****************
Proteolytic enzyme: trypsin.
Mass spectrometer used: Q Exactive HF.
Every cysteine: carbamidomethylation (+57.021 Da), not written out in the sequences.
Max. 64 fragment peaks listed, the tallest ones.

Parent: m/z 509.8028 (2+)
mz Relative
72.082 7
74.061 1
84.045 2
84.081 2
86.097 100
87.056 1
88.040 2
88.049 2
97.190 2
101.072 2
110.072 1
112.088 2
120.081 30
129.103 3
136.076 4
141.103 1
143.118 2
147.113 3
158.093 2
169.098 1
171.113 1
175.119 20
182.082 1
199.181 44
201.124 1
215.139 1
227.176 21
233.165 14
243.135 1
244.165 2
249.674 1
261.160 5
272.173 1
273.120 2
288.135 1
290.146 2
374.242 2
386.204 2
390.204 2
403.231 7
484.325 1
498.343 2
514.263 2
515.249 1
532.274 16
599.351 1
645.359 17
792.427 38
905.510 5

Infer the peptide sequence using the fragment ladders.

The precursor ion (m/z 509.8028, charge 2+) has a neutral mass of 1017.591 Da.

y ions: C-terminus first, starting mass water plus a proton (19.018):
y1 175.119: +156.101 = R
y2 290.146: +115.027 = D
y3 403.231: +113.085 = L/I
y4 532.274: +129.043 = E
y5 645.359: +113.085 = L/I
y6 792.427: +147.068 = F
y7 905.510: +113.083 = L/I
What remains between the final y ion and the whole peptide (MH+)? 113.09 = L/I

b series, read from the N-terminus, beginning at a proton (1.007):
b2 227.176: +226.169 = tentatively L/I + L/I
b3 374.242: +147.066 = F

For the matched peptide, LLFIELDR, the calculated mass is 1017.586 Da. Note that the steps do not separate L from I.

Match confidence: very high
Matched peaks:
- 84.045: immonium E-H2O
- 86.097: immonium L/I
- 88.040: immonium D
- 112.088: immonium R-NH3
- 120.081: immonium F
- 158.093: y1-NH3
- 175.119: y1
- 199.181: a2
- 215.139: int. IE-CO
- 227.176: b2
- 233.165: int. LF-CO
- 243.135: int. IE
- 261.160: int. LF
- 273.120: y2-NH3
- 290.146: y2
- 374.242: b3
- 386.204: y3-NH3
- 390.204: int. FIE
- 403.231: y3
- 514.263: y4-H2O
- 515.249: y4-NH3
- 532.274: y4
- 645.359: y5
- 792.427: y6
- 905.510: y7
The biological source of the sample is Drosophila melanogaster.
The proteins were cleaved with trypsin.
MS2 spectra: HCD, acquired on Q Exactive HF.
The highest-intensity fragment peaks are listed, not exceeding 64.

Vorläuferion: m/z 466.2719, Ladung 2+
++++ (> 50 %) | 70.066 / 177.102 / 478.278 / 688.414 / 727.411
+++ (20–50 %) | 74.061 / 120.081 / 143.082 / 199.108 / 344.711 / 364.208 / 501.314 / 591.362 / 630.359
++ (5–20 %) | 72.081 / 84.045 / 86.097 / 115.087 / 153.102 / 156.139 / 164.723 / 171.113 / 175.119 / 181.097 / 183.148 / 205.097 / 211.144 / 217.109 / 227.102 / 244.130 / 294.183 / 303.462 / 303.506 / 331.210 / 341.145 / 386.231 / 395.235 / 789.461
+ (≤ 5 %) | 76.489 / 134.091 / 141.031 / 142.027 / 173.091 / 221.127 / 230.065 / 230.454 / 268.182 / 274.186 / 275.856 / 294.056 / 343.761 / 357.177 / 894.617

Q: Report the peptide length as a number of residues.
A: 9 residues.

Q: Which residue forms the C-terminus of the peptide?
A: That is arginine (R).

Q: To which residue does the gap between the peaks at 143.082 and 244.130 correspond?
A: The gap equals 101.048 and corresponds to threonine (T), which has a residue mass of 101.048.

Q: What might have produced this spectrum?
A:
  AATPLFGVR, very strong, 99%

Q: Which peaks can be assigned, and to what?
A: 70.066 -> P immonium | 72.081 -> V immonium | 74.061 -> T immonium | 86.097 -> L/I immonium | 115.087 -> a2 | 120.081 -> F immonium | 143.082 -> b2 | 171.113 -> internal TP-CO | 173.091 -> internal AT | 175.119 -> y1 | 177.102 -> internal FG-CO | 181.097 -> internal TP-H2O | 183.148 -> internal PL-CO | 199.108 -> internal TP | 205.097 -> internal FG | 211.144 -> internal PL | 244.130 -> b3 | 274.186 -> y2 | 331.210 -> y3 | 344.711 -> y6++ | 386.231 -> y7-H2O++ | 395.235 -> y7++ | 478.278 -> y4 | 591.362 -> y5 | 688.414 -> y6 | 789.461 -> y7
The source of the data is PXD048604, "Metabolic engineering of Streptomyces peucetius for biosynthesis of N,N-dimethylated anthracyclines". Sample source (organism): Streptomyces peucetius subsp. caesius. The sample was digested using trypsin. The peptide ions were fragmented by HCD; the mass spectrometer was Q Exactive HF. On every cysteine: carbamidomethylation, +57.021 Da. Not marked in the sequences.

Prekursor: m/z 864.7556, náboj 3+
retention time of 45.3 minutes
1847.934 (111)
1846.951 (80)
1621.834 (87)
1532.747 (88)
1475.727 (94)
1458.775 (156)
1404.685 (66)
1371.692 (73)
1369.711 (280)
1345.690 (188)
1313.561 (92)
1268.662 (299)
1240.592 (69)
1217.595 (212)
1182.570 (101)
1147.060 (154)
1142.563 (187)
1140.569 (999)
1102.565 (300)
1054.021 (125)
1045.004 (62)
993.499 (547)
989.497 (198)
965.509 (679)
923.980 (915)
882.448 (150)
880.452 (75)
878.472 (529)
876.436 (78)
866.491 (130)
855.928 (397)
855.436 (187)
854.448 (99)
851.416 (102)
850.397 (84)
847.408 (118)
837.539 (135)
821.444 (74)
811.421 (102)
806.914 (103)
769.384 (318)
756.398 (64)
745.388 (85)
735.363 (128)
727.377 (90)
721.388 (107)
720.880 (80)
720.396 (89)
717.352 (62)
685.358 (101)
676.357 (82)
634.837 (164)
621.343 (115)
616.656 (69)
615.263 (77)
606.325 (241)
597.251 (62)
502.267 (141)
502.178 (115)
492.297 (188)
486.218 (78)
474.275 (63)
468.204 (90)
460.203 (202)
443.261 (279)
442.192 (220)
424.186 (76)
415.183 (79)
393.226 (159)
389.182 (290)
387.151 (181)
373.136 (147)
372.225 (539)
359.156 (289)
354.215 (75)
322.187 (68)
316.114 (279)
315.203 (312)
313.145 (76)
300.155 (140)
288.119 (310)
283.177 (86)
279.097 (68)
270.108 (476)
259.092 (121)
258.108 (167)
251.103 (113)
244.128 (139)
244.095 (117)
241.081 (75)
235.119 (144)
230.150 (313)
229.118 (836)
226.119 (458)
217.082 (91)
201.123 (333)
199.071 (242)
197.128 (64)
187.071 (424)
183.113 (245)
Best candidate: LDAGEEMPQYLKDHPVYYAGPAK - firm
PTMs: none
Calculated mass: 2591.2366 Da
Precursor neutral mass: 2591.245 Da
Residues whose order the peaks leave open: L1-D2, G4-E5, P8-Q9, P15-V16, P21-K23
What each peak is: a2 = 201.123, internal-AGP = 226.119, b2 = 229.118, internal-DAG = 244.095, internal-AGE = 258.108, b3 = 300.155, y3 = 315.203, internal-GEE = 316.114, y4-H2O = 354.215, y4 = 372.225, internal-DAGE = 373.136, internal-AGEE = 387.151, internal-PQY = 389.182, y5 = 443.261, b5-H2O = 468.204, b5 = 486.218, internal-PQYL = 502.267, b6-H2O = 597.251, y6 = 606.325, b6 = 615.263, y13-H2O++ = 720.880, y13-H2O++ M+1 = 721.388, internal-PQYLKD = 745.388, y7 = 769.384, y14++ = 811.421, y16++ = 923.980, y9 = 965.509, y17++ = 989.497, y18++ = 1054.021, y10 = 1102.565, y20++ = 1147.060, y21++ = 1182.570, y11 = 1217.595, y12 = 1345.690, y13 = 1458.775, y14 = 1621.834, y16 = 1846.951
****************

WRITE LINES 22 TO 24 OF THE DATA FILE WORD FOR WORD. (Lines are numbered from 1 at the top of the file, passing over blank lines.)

141.103 1
143.118 2
147.113 3